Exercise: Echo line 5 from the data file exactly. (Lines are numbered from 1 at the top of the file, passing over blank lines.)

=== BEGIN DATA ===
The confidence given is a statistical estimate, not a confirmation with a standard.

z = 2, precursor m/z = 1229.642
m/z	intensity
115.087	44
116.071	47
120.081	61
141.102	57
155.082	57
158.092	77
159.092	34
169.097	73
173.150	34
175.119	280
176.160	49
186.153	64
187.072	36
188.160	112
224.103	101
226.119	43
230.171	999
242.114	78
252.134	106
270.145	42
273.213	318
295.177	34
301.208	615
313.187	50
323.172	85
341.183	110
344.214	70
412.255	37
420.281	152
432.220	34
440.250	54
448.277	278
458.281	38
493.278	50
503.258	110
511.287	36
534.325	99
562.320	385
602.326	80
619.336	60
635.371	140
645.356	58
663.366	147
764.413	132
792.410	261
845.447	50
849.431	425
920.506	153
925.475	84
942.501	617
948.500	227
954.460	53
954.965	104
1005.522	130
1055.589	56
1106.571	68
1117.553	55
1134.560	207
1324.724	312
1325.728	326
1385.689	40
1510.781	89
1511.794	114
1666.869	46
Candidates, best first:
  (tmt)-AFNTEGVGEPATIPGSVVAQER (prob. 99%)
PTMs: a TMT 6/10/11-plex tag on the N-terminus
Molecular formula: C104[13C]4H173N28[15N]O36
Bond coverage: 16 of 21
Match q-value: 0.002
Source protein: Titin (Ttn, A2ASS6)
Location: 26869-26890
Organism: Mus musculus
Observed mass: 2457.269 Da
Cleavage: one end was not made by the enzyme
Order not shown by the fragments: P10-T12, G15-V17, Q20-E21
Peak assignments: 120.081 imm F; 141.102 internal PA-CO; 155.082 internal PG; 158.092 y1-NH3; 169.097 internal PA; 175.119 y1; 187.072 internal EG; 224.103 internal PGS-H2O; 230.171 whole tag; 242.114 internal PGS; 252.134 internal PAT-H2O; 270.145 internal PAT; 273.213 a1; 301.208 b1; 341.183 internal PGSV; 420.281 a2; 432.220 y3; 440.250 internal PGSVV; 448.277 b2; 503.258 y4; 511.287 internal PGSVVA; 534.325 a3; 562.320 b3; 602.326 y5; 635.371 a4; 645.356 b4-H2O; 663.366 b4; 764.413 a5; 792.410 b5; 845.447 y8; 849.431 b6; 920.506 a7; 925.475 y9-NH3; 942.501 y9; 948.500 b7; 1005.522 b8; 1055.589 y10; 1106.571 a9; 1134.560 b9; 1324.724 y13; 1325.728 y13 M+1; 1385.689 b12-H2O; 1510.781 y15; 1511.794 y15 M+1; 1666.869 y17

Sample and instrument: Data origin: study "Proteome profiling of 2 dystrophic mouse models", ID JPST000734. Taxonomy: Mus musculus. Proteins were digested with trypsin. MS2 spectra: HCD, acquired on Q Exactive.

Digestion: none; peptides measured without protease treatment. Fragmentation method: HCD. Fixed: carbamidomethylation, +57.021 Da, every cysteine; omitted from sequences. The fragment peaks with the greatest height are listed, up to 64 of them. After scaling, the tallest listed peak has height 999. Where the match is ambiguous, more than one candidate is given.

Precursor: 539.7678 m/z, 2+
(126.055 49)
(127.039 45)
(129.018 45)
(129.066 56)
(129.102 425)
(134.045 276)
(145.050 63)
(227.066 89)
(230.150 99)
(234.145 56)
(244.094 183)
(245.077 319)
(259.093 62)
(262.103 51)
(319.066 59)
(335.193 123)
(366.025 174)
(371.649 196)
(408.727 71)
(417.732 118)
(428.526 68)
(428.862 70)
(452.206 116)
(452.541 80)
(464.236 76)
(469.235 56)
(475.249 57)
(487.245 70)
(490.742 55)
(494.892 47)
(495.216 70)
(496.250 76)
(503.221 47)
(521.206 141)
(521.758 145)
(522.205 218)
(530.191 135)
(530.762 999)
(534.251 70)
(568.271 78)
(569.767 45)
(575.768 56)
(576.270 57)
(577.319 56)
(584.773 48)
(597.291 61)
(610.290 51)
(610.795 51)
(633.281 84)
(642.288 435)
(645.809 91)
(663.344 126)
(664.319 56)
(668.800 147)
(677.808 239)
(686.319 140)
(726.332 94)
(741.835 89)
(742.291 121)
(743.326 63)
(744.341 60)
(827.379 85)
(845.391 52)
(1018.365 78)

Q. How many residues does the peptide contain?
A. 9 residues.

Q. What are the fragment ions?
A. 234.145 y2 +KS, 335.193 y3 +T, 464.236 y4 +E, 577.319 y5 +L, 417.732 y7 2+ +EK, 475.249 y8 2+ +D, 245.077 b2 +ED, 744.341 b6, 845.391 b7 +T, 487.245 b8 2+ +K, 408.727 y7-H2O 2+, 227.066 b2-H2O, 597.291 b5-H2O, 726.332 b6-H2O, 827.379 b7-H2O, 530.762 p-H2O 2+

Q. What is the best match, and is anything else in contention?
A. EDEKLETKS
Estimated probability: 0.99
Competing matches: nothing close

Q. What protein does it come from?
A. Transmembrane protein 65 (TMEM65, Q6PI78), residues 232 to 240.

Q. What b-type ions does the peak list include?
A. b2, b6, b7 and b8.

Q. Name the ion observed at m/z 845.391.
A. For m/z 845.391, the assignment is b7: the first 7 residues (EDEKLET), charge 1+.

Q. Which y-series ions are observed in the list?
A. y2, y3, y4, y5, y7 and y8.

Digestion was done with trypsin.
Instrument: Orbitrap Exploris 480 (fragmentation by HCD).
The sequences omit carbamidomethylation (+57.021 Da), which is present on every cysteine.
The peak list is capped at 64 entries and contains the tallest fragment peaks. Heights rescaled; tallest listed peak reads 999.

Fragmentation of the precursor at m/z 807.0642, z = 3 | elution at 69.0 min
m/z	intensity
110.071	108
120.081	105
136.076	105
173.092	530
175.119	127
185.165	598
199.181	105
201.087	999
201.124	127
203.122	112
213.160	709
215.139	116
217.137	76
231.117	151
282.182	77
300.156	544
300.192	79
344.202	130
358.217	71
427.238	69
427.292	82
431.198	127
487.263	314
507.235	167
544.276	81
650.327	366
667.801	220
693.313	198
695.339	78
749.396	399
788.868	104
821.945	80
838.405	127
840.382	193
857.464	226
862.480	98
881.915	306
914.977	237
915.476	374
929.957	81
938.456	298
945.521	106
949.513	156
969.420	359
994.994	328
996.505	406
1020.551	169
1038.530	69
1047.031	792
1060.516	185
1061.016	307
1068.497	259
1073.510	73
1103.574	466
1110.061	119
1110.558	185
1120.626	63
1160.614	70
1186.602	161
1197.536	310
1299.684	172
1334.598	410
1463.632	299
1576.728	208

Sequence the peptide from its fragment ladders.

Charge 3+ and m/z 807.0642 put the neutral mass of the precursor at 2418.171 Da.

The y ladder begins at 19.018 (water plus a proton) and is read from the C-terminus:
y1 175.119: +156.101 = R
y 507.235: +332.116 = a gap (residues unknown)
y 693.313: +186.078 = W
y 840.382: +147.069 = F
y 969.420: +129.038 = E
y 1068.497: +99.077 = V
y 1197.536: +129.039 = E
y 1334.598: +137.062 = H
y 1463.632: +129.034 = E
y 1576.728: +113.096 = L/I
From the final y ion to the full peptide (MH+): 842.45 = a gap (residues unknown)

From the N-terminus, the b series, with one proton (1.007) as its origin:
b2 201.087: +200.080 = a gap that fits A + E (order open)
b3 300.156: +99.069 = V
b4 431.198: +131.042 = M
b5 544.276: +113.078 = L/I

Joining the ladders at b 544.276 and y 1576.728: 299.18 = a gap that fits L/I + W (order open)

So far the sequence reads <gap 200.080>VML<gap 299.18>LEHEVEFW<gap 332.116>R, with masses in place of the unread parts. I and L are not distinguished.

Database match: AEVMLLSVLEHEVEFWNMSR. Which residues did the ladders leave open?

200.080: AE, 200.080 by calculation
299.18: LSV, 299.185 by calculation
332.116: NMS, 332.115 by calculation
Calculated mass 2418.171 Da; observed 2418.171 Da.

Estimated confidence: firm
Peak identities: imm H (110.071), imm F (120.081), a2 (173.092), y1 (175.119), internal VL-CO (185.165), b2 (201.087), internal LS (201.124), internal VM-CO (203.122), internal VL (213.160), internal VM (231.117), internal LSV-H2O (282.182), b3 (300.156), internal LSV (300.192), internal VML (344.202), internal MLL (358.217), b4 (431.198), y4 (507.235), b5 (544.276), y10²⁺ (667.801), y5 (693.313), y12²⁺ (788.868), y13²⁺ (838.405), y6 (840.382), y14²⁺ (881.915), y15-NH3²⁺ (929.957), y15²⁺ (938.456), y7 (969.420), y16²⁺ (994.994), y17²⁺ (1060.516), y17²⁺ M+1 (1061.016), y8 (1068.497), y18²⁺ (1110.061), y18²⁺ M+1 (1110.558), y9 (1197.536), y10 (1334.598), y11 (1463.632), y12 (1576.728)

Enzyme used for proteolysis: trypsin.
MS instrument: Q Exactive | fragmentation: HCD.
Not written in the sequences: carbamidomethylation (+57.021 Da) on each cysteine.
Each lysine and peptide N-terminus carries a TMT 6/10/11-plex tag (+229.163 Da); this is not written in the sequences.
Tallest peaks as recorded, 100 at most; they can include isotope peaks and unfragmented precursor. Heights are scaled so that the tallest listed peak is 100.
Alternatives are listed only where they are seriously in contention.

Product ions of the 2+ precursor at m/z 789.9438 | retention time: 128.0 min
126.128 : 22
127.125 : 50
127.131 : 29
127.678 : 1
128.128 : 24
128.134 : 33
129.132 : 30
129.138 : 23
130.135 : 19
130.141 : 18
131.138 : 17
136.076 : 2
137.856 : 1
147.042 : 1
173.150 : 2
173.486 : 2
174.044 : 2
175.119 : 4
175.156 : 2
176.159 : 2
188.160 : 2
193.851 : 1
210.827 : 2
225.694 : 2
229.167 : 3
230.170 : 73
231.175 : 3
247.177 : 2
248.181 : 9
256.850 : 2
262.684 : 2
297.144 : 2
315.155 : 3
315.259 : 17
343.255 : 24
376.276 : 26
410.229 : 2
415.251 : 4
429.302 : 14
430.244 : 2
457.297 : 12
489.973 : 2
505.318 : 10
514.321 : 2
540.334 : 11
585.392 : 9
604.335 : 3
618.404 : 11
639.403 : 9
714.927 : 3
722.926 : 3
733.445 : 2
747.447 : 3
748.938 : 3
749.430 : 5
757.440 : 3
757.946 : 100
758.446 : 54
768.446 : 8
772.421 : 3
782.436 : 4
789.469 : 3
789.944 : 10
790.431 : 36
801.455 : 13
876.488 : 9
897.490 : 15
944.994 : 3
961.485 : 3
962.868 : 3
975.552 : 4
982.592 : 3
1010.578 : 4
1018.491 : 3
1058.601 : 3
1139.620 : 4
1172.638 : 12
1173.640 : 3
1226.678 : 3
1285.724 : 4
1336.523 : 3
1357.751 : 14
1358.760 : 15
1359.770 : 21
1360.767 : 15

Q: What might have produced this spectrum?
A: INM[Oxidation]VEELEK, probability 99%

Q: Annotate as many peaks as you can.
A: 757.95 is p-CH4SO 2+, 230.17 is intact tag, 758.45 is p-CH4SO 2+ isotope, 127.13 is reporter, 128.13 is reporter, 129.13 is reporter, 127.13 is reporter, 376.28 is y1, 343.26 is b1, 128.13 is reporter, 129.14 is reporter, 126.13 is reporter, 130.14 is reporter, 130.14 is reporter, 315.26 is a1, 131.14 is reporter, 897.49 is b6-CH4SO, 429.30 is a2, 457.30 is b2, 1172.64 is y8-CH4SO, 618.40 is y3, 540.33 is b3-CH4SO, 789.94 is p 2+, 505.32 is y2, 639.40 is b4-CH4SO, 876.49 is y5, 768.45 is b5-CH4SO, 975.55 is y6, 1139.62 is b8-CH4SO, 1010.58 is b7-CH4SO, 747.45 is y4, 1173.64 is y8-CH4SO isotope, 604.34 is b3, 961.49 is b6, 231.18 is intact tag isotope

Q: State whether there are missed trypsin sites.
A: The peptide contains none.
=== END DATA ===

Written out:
116.071	47